Who Pays for What in a Relationship

(Last Updated On: 07/31/2010)

The subject of finances is as complicated as is touchy in dating and in any romantic relationship. Many people feel uncomfortable talking about money with their romantic partners, believing that there is no space for money talk in love and romance. There is no reason we should not be able to accept and embrace the obvious value of money and the importance of being open about it with our romantic counterparts. Suppressing our financial issues in a relationship is as damaging as suppressing any other problem – it is bound to blow up and turn into a much bigger problem than it would have, had it been addressed promptly.

Although the way each couple should handle their financial affairs should be specific to their unique situation (like it is with just about any other aspect of their relationship), there is one factor that can establish ground rules of who pays for what in a relationship that can be useful to remember and follow, and that factor is the earnings of each partner:

1. If the guy is financially accomplished and a woman is also accomplished but less so, the guy should probably cover 70 to 80% of their expenses. The woman should contribute to any expenses associated with their activities together and fully cover the luxury items that are only used by her, such as high end shoes, jewelry, perfume, except, of course, his gifts to her.

2. If both partners are equally financially accomplished, the guy should pay for about 60-70 percent of their mutual expenses, and the woman should by her own luxury items, except gifts. The reason the guy’s burden here is lower is because it’s only fair that a woman who makes more money than the one in the first situation would contribute more to the overall basket of expenses.

3. If the guy is doing well and the woman is not doing well financially at all or if she is unemployed, the guy should obviously cover the vast majority of the basic expenses, if not all of these expense, because here the woman simply has nothing to contribute, and taking the last few dollars from her will not make anyone happy.

4. If the guy is doing ok but not really that well, and the woman is not doing well or she is unemployed, the guy should cover 80% of the mutual expenses, and the woman should neither purchase nor expect luxury items as gifts.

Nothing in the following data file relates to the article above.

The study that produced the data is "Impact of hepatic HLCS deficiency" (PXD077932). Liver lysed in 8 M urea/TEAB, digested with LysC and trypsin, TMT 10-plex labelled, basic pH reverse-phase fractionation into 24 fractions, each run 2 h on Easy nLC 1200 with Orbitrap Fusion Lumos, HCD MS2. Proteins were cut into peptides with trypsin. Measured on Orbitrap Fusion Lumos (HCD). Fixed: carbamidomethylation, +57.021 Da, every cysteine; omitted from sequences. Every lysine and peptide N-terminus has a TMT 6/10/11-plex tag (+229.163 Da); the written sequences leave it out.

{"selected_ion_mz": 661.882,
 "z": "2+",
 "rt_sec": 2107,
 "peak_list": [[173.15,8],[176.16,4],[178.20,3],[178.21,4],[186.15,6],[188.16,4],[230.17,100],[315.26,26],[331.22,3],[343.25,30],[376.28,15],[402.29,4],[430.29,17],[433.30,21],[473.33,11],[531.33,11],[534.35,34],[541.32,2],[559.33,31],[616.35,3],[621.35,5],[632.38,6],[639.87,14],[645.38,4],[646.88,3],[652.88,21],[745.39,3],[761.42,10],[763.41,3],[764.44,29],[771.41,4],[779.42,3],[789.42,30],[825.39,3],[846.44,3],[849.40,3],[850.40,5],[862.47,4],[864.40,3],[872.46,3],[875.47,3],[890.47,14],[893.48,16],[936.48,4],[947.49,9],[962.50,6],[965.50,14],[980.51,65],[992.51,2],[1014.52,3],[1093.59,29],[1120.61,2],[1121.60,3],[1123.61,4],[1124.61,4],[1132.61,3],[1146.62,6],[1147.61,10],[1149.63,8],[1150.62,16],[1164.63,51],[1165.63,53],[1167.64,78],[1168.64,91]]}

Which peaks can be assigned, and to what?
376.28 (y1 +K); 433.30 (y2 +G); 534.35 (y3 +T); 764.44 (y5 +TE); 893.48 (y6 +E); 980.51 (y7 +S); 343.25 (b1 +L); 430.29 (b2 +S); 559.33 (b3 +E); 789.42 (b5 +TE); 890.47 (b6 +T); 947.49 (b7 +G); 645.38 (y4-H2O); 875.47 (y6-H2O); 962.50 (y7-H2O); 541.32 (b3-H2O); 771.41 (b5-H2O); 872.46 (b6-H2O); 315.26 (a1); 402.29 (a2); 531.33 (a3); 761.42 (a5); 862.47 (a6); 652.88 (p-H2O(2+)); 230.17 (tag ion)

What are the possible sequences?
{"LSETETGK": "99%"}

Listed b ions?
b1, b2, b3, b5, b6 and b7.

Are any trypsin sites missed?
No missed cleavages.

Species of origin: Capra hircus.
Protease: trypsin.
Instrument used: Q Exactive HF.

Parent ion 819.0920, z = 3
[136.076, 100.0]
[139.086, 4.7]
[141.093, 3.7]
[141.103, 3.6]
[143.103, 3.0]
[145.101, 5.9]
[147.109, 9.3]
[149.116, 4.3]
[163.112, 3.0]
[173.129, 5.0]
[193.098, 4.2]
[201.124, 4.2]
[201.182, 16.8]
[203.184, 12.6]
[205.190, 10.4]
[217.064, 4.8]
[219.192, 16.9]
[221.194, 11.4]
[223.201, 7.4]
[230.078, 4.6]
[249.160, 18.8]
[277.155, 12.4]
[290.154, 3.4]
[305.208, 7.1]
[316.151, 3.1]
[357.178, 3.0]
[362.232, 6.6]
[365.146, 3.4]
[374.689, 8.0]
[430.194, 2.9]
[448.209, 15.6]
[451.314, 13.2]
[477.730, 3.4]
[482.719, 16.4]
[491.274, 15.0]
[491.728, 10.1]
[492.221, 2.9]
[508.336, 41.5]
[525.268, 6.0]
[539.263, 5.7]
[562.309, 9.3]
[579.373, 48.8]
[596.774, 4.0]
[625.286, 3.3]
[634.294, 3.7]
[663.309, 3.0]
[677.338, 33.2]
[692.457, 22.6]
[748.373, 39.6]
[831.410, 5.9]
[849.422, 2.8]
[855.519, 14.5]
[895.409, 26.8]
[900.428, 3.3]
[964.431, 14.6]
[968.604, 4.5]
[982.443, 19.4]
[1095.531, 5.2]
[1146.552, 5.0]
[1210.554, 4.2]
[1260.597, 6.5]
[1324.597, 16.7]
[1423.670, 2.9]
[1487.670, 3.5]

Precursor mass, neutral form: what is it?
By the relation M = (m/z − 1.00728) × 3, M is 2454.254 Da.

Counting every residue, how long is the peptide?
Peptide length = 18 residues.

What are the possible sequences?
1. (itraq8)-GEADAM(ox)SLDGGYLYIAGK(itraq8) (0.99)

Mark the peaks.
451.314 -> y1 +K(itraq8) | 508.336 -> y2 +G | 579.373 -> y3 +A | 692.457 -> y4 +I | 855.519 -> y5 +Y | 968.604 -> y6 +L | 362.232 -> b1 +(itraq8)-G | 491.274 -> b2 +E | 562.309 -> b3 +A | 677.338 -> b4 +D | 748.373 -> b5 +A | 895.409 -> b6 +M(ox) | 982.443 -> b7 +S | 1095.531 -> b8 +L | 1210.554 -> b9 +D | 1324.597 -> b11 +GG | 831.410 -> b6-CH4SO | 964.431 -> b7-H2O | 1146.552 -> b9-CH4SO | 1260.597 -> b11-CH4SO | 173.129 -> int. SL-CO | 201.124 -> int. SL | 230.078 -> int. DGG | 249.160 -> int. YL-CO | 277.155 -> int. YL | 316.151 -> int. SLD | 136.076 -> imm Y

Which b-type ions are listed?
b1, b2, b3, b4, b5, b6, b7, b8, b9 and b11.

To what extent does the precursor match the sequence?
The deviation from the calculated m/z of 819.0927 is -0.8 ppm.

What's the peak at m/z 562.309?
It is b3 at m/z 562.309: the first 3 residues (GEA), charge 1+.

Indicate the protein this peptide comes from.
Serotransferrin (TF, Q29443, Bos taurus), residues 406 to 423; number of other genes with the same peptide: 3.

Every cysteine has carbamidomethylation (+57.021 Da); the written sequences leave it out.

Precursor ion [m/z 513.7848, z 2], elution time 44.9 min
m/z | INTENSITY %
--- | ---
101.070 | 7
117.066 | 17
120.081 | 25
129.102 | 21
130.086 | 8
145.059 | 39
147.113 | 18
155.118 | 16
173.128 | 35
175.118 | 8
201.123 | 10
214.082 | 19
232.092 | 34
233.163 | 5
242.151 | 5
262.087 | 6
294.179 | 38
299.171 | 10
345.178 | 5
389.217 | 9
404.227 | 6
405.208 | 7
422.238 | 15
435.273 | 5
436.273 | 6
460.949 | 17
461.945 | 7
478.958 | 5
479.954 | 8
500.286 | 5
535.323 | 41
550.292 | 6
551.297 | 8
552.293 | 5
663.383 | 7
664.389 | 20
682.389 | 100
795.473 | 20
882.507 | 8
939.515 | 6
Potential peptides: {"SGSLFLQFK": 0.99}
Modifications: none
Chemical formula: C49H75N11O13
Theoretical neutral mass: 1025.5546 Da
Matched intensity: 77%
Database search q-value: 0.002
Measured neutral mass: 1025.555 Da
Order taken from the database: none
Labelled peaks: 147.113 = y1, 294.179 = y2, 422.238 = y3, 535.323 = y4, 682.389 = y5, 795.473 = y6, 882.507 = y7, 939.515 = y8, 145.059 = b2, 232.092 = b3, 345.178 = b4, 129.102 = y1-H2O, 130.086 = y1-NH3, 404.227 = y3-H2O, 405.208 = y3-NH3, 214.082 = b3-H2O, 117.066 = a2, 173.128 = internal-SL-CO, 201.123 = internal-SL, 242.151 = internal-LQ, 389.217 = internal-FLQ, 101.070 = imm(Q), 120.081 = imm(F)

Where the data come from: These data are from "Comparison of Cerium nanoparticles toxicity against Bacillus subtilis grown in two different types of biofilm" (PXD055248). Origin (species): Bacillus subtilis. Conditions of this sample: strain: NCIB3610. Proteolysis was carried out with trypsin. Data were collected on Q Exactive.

5. If a woman is doing well and the guy is not doing very well, the guy should contribute as much as he can, and the couple should generally not be doing things that are out of that man’s budget. In other words, the role of a man remains that of a male regardless of his income, and if he cannot afford taking the woman into an expensive restaurant or a high-priced show, they should both go and do things that the guy can afford comfortably and still feel like a man in a relationship. The more accomplished woman can surely treat the guy once in a while, but once she feels that she “turns in a man” by being the provider in the relationship, it will likely make her resent the guy subconsciously, or even worse – feel like a mother. Even the most financially secure woman, wants to feel like she is being taken care of. And, this doesn’t mean that her guy has to spend a lot of money on her, but he does have to take charge and take her out to make her feel taken care of.

6. This leaves the last situation, where both partners in a relationship are not doing well financially or are both unemployed, or are very poor for other reasons. Because in this case, which is hopefully temporary, the money subject is so difficult to deal with, they should share their expenses equally, as this might just be the best solution under the circumstances.

It goes without saying that no one expects you to take the above as some kind of exact rules regarding percentages that you should follow, and the above numbers are only provided as guidelines for apportioning the expenses in a way that will minimize the financial friction between the relationship partners. This is also the right time to note that few things are more unattractive than pettiness, and a petty person might even be a bigger turn off than a stingy one.

Financial stress is one of the leading causes of divorce and break-ups in long-term relationships. Handling financial stress promptly, and considering to even seek professional advice, whether it is couples counseling, financial planning, or both, can be of critical value to saving such a relationship from the fatal end.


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